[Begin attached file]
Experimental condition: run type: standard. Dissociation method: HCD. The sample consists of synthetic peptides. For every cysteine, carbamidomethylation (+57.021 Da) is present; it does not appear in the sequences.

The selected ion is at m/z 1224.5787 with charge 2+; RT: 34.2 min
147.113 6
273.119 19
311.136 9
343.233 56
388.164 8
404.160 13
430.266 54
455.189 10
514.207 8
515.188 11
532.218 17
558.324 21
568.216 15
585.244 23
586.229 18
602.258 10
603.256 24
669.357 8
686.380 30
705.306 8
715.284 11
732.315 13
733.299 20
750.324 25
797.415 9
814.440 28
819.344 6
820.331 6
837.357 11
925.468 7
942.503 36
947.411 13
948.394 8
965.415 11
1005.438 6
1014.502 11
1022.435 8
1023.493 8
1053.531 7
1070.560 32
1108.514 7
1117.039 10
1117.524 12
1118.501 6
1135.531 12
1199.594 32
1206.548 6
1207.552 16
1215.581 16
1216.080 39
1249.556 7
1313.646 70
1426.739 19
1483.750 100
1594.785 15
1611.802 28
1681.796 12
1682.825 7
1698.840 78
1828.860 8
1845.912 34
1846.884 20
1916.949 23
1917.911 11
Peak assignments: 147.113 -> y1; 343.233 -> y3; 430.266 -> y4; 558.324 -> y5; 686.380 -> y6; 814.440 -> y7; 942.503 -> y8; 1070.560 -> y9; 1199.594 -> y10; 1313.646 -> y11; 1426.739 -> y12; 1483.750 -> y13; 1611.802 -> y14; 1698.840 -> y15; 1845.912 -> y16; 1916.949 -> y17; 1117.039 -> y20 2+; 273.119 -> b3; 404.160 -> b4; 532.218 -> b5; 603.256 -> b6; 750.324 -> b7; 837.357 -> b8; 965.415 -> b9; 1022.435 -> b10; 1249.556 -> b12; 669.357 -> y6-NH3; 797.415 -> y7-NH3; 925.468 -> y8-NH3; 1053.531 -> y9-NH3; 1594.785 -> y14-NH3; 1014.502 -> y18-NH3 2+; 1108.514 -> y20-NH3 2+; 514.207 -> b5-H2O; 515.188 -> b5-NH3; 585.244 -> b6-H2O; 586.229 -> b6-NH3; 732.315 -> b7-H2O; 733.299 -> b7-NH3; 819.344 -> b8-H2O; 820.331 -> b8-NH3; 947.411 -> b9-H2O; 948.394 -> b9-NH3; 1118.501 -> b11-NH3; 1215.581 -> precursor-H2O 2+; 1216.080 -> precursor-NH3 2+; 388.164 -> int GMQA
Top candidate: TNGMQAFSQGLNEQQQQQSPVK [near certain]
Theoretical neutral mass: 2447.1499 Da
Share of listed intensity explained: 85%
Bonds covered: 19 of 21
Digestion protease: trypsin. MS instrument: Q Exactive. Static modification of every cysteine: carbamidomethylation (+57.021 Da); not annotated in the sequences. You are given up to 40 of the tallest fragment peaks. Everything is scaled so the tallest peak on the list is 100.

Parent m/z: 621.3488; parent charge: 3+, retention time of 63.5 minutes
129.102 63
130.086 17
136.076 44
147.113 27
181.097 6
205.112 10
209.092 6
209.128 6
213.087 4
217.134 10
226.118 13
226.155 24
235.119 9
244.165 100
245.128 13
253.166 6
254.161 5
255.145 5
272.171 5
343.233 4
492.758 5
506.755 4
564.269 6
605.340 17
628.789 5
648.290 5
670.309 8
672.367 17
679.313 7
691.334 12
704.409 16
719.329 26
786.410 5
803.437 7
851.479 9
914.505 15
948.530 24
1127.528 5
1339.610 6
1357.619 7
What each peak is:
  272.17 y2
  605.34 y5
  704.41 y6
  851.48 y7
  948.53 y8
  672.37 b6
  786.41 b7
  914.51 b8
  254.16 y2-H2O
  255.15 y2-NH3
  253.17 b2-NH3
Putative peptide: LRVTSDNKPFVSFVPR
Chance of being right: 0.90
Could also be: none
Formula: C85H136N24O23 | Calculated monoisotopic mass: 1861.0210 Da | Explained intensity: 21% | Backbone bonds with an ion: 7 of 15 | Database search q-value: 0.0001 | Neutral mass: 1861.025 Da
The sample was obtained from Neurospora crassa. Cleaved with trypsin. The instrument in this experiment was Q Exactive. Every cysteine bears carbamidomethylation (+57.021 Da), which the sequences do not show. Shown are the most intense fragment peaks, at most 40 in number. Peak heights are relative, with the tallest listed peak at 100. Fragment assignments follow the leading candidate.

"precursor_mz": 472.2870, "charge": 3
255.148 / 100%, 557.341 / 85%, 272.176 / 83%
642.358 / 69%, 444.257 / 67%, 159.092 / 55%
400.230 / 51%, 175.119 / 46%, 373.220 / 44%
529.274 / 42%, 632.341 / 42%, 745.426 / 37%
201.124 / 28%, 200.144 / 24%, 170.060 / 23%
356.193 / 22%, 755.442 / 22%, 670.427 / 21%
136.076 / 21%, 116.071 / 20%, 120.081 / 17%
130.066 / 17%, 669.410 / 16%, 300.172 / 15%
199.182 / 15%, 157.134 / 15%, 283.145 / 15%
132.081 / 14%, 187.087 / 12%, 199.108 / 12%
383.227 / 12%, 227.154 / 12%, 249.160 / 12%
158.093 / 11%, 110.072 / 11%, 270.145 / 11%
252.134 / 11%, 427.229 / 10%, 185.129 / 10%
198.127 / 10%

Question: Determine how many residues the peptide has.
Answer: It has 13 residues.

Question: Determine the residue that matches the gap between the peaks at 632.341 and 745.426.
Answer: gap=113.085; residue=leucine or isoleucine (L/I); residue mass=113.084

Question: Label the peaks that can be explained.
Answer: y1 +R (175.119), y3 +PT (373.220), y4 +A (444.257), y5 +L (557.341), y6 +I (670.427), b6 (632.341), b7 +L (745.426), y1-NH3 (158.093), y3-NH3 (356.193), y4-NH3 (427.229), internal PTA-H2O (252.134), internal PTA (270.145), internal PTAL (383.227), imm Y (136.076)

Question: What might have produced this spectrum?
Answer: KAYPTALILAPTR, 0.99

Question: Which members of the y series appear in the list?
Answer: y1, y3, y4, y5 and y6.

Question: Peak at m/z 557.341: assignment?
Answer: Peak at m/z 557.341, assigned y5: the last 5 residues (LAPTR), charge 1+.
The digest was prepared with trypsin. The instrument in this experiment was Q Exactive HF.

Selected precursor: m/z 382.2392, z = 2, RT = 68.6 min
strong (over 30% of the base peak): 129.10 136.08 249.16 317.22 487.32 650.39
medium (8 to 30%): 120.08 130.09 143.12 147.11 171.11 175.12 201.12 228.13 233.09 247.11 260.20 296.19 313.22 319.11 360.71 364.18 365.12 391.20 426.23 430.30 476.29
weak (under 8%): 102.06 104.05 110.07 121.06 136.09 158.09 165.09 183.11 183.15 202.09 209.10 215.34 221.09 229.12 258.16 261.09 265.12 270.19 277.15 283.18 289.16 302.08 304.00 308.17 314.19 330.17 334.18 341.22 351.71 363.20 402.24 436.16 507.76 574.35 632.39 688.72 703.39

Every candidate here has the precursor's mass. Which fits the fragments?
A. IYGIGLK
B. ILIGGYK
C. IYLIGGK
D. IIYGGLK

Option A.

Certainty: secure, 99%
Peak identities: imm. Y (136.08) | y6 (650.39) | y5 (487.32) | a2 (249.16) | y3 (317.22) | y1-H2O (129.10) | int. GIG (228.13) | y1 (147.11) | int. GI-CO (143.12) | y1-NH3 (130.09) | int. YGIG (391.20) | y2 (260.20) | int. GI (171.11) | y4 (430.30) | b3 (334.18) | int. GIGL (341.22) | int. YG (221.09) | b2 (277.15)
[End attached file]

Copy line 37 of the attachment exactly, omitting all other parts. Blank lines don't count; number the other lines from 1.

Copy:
1005.438 6